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IFFBoston 2009 – Day Five – The World You Make with Forbidden: 3 of 3

Marco Bechis’ Birdwatchers could have gone horribly awry.  Surficially an extinction survival story, pitting a dwindling indigenous people against the encroachment of the outside world that encircles and threatens to strangle, it could have been a treacly morality tale espousing the nobility of the native against the evils of modernity and our collective lost way.  But it is not.

What it is, is a take on competing interests making a place for themselves that has echoes of Israel and Palestine.  Everyone needs to live somewhere, but how do you peacefully co-exist when two groups lay claim to the same space?  Which carries more weight: “We were here first” or “To the victor go the spoils”?

Light-hearted and serious, comedic and tragic, Birdwatchers strikes the right balance in a tale of classic confrontation.

The afternoon screens the third film in our Forbidden trilogy, spotlighting three documentaries that explore the places that we cannot go.  Today’s topic – A Free Country: Speak No Evil.

One of the hallmarks of American identity is the belief that we live in a “free country”.  That is never more evident than during a disagreement, when it wouldn’t be surprising to hear one party declare to the other something like: “I can say what I want!  We have ‘free speech’ in this country!” or “You’re trying to take away my freedom of speech.”

At the same time, Americans will also concede that there is some restriction that is allowable, or even necessary.  Such restriction would be demonstrated in a common phrase like “you can’t yell fire in a crowded theater”.  The fact that you can, if there is an actual fire, makes this the epitome of common wisdom regarding this topic.  Most people who live in a safe middle ground think they know where the margins are, but haven’t truly considered them and many “don’t do nuance”.  Further, for many, those margins are fluid and undefined, like former US Attorney General Edwin Meese’s take on pornography; they’ll “know it when they see it”.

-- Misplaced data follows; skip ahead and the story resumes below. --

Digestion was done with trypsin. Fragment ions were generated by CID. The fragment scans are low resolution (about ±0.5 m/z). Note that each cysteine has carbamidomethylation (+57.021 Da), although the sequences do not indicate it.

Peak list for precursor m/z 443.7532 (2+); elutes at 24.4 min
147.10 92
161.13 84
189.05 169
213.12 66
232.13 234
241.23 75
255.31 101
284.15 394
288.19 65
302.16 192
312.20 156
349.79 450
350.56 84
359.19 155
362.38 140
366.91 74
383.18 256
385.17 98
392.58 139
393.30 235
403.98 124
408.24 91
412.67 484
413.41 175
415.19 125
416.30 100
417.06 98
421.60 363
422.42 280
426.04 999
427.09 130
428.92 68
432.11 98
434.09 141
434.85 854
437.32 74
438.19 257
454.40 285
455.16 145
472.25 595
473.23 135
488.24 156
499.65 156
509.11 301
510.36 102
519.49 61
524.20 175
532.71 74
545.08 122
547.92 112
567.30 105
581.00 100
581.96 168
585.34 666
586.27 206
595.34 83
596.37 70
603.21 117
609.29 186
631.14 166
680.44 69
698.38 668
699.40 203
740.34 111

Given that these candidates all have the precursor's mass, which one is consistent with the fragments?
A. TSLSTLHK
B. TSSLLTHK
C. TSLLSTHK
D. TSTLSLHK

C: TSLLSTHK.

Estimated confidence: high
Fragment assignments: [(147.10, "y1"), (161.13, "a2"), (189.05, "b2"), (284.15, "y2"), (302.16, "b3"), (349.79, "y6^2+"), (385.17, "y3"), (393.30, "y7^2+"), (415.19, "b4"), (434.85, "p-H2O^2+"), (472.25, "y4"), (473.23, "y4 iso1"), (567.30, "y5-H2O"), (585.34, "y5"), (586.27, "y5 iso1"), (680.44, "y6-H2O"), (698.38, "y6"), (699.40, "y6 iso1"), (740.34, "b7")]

This is the setting for Liz Garbus’ latest documentary, Shouting Fire: Stories from the Edge of Free Speech, which surveys the boundaries of what is acceptable speech and what is not.

This is an argument that goes back to the very founding of this country.  John Adams was one of the primary motivators of the American Revolution and the creation of the Declaration of Independence.  Yet, he was the defense attorney for the British soldiers involved in the Boston Massacre, because he believed everyone deserved a fair trial.  However, when he became the second US President, he signed the Alien and Sedition Acts and used their authority to jail critical journalists and silence political opponents.